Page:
The most common form of physical abuse is the use of unnecessary, extreme or harmful force on a child by a parent or carer, intended to cause pain, injury and fear to the victim. This is different to the use of very mild, mindful, calm and appropriate forms of physical interaction or physical discipline by a loving and caring parent in a controlled and safe way.
Methods used include hitting (with/without weapon), punching, kicking, biting, shaking, burning, scalding or suffocation. The results of this type of physical abuse are usually quite obvious – from bruises, scratches and burns to broken bones, paralysis, loss of hearing or sight and brain damage. The vast majority of children who die as a result of abuse will have suffered some degree of physical violence against them.
Giving harmful substances such as alcohol, drugs or medicines to children is another form of physical abuse.
A more subtle and rarer form of physical abuse is the condition Munchhausen by proxy syndrome that involves the exaggeration or fabrication of illnesses or symptoms by an adult of a child in their care.
External Signs of Physical Abuse
Children often collect cuts and bruises in their daily life. These will tend to be on knees, elbows and shins – the ‘bony’ parts of the body – and are nothing to worry about. Some children are more accident prone than others, and it is normal for children to incur some minor injuries as they grow and learn to walk and climb and as they play.
Signs that may give cause for concern are:
· Injuries to parts of the body where accidents are unlikely, such as thighs, back and abdomen, especially on a baby that is not yet moving
· Excessive bruising, black eyes and broken bones
· Bruising with a distinctive shape or pattern eg hand prints, grab or finger marks or belt marks.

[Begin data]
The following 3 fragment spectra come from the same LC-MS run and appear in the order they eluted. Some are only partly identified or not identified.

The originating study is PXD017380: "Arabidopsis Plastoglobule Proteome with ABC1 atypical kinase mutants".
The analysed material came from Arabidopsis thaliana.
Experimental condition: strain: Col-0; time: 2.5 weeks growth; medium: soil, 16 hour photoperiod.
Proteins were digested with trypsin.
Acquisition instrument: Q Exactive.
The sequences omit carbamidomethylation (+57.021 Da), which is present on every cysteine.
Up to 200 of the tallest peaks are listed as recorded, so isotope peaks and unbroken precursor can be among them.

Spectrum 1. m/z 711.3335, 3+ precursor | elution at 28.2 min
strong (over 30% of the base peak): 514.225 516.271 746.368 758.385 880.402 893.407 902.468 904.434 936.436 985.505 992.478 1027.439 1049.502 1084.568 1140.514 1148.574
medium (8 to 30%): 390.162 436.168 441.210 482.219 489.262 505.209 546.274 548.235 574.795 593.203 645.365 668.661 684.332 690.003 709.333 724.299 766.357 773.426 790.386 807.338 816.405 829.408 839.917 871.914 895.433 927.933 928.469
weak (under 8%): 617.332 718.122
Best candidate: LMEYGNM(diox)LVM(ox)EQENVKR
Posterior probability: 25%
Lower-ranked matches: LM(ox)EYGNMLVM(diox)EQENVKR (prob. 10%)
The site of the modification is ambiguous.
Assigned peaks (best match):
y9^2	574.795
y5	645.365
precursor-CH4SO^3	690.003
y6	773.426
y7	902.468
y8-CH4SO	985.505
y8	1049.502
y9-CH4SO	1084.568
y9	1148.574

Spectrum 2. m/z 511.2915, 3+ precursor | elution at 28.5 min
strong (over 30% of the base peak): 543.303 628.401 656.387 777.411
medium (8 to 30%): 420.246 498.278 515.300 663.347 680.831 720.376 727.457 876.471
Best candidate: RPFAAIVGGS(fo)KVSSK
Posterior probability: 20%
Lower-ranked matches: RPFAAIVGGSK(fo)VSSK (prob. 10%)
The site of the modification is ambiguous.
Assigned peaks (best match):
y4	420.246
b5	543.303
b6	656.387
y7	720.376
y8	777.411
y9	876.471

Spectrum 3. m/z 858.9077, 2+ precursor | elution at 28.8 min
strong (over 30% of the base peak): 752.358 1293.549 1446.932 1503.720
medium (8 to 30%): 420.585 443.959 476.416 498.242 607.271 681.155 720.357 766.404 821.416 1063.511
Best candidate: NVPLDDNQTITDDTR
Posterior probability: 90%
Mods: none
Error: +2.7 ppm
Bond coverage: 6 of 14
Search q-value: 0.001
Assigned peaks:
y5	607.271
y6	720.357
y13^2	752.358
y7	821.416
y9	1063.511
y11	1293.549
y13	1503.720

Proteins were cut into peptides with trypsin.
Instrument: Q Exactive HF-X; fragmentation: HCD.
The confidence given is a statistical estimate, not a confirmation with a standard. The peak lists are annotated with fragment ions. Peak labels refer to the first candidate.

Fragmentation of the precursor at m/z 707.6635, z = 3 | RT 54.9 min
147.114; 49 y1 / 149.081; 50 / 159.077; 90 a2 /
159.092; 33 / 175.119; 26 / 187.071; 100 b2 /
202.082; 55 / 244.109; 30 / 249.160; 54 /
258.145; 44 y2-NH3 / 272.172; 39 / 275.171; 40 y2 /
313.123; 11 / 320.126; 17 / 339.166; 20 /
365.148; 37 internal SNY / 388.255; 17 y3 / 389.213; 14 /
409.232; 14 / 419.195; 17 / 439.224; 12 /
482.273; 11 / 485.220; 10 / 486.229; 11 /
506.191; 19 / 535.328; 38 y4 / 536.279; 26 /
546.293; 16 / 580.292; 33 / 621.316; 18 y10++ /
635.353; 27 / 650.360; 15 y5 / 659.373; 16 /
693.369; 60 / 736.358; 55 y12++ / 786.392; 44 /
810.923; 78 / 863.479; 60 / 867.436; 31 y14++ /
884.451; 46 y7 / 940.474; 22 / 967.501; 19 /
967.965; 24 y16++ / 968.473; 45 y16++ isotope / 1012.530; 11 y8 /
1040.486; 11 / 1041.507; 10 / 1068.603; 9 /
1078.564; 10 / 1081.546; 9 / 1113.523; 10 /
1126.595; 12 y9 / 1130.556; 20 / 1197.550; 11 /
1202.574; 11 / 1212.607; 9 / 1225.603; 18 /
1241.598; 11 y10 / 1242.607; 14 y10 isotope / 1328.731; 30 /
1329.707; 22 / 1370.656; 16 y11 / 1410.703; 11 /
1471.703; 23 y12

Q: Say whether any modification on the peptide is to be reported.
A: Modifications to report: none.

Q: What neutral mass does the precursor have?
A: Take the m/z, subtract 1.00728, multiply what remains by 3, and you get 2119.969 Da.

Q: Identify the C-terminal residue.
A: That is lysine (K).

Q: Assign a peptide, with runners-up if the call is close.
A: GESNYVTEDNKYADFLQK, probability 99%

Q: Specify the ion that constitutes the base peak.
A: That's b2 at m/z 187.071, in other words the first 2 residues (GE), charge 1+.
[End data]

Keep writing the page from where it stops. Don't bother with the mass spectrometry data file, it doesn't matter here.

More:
· Bite marks
· Scalds and burns
· Cigarette burns
· Any injuries to a small baby who cannot yet move independently
· Untreated or inadequately treated injuries
These injuries are particularly suspicious if the carer cannot offer a reasonable explanation for them, or if they are excessive, in many different/unusual places or keep happening.
Behavioral Signs of a Child Being Physically Abused
A child suffering from physical abuse may:
· Become sad, withdrawn or depressed
· Have trouble sleeping
· Behave aggressively or be disruptive
· A younger child may display signs of frustration such as ‘head banging’
· Show fear of certain adults
· Have a lack of confidence and low self-esteem
· Be unable to explain the injury or explain it unconvincingly
· Use drugs or alcohol
Behavioral Signs of the Adults Responsible for or Aware of the Abuse
The adults responsible or aware may:
· Delay or avoid seeking medical attention
· Have no satisfactory explanation for injuries or an explanation that doesn’t match the injury
· Not allow the child to speak for him/herself
· Try to avoid the child having contact with people, by keeping the child from family, friends and/or school.
· Cover the child in cream/chocolate/inappropriate clothing to hide injuries
· Keep the child in a pram or similar to avoid injuries being noticed